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Inequality of Social Opportunities Hinders Economic Development

By Mahmoud Said

Professor of Political Science and Economics at Yale University John E. Roemer told an AUC audience how circumstances during formative young years, including the education level of parents and the standards of schools can lead to inequality in economic opportunity later.

Roemer, author of the influential 1998 book Equality of Opportunity which looks at policies that level the playing field and eliminate the effects of luck, said that unbalanced economic factors may sometimes be beyond an individual’s control.

The education of the parents, specifically that of the mother, along with the resources devoted to nurturing and enriching the life of a child, also heavily influences the intellect and consequently the job prospects and income opportunities that this child may have in the future.

If your parents are university graduates, you are almost more likely to land jobs and earn much more money compared to individuals whose parents did not. You are likely to have the same education your parents had, Roemer said during the talk organized by international NGO Economic Research Forum (ERF) and AUC’s Alternative Policy Solutions (APS).

Toddlers with college-educated parents, for example, hear around 11.2 million words annually, whereas a working class baby hears 6.5 million, and one belonging to a family on welfare hears only 3.2 million.

The quality of education a child receives in most countries is largely dependent on the resources the parents provide, but most public school systems in many developing countries are inadequate, so resources and luck affect your potential, he added.

He used Scandinavian countries as an example of nations that successfully provide citizens with equal opportunities – free education from kindergarten right up to the university level.

In this scenario, the state guides children toward income equality and social welfare by ensuring that everyone has access to education, compensating children for disadvantageous family circumstances.

All that remains after supplying your population with equal opportunities to contribute and compete for resources, is for individuals to either choose to work diligently or bear the consequences, he said.

“Equality of opportunity is said to hold when incomes depend only upon effort. The ideal is that how well an individual does in life should depend only upon their effort and voluntary choices,not upon circumstances beyond their control,” Roemer added.

In Egypt, children of the most elite and educated class make more than double what the least advantaged category of Egyptians make on a monthly basis.

“My conjecture is that well over half of income inequality in Egypt is due to inequality of opportunity. That is to say, it is due to circumstances, beyond the control of people, which massively affect what their income prospects will be during their working lives ” Roemer said.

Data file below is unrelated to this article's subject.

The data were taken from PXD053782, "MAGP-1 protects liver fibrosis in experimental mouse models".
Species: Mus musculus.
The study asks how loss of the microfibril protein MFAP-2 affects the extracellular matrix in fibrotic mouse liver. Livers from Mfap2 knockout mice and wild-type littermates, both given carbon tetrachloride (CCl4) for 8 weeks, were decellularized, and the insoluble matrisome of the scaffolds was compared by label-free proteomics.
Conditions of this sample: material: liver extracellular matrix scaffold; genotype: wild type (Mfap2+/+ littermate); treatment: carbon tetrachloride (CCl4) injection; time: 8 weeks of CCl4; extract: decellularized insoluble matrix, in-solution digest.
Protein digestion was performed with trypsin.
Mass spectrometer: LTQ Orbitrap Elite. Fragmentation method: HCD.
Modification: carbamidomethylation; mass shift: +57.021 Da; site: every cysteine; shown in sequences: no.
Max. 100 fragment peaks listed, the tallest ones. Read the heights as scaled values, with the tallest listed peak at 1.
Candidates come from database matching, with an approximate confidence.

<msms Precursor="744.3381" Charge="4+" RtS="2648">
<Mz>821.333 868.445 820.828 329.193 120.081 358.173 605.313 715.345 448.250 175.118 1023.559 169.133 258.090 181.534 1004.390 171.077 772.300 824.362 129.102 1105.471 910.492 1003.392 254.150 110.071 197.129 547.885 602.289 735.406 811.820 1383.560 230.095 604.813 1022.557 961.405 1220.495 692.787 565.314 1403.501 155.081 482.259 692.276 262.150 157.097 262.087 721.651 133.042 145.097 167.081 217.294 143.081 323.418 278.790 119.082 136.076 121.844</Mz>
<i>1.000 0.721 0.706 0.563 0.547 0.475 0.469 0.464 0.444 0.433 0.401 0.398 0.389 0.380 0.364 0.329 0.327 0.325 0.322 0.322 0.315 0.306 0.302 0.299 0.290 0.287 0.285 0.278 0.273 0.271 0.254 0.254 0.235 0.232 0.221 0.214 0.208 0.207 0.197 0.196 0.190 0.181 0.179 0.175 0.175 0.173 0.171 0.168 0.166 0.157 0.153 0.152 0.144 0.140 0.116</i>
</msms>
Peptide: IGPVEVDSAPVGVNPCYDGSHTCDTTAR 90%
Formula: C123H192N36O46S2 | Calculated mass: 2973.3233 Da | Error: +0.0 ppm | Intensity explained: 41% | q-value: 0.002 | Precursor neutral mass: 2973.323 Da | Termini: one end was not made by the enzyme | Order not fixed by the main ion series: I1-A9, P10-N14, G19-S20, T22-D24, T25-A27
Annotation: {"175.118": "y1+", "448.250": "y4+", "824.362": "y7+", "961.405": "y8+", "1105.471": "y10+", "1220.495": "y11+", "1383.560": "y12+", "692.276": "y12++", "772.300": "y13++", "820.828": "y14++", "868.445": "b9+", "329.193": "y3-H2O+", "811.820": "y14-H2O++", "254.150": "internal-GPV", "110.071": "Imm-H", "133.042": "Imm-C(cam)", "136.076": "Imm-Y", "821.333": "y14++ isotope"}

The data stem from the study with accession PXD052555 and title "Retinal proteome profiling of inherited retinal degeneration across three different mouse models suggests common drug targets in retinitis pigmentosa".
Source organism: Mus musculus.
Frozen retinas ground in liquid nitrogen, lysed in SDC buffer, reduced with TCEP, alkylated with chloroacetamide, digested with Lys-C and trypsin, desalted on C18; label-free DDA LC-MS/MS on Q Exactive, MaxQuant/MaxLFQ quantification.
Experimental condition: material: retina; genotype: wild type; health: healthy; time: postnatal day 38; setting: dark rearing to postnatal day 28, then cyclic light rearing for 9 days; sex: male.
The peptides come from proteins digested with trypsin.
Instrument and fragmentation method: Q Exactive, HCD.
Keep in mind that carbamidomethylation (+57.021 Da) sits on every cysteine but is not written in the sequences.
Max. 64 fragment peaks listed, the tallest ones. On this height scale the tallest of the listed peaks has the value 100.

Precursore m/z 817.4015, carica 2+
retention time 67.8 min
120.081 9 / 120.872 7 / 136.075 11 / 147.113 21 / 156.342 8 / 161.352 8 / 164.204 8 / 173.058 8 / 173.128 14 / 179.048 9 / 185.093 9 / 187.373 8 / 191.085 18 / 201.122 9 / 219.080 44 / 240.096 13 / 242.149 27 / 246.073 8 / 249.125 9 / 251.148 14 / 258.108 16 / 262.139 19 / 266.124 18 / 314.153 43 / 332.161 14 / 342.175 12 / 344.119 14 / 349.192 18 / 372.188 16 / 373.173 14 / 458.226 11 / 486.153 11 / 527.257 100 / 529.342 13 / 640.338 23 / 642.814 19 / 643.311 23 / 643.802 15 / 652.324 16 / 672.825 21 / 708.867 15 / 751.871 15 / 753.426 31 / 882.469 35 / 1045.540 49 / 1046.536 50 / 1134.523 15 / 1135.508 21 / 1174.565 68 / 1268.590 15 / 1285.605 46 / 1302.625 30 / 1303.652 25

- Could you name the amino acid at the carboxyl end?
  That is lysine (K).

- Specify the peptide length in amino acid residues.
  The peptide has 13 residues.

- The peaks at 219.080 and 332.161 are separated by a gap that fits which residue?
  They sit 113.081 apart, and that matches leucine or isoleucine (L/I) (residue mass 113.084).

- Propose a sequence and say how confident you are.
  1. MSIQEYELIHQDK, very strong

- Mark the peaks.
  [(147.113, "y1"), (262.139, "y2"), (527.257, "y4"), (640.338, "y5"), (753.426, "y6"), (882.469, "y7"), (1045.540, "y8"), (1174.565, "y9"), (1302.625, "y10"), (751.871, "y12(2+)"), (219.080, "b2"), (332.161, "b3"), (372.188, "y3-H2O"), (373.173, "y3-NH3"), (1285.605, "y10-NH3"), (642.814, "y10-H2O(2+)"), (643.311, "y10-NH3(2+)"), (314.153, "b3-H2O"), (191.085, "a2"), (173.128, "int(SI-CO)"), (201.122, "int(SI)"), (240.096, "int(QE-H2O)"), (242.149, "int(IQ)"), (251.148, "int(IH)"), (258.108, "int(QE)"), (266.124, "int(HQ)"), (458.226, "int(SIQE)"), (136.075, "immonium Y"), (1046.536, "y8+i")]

“However, we don’t, at present, have the data to totally demonstrate this.”

Distinguished Visiting Professor of Economics at AUC Ragui Assaad pointed out that there are no means to properly measure consumption and income distribution in Egypt, but we nevertheless have an understanding of poverty.

That is because the richest segment of the population is often reluctant to fully report its total wealth.

It is of paramount importance to be able to collect this kind of data in developing countries to understand the extent of inequality, Roemer added.

Roemer finally referred to two World Income Database graphs showing income inequality in Egypt.

One explained that the top ten percent of the population received roughly 50 percent of incomes from 1999-2015.

The other revealed that about 20 percent of the entire income of this country went to the top one percent of the Egyptian population during that period, which means the average income of these “one percenters” is 20 times greater than average of the rest of the country.

The bottom fifty percent received just around five to seven percent of the total income.

Assaad and Roemer both called for the implementation of policies that would go further than just real estate taxes, but would instead rather tax the stocks and bonds that entail most of the unreported money within Egypt, in order to be able to adequately estimate the levels of income distribution.

Roemer added that just 13 percent of Egypt’s GDP comes from taxes, compared to 50 percent in Scandinavian countries who enjoy every penny they pay to the state in the form of free education and universal healthcare.

Roemer and Assaad both agreed that the reason Egypt does not tax the rich here to that extent is because they influence government policies, and they simply do not want to be taxed.

Assaad said that APS has recently proposed a new wealth tax policy.

This event was a part of the organizers’ efforts to bridge the gap between academic knowledge and applied practice by bringing together world renowned experts and practicing professionals.

Established in 1993, ERF is a regional network dedicated to promoting high quality research in the area of applied economics and sustainable development in the Arab countries.

APS is a public policy research project with the mission of finding and drafting innovative and forward thinking policy proposals in the areas of inclusive economic development, the management of natural resources, and institutional reform.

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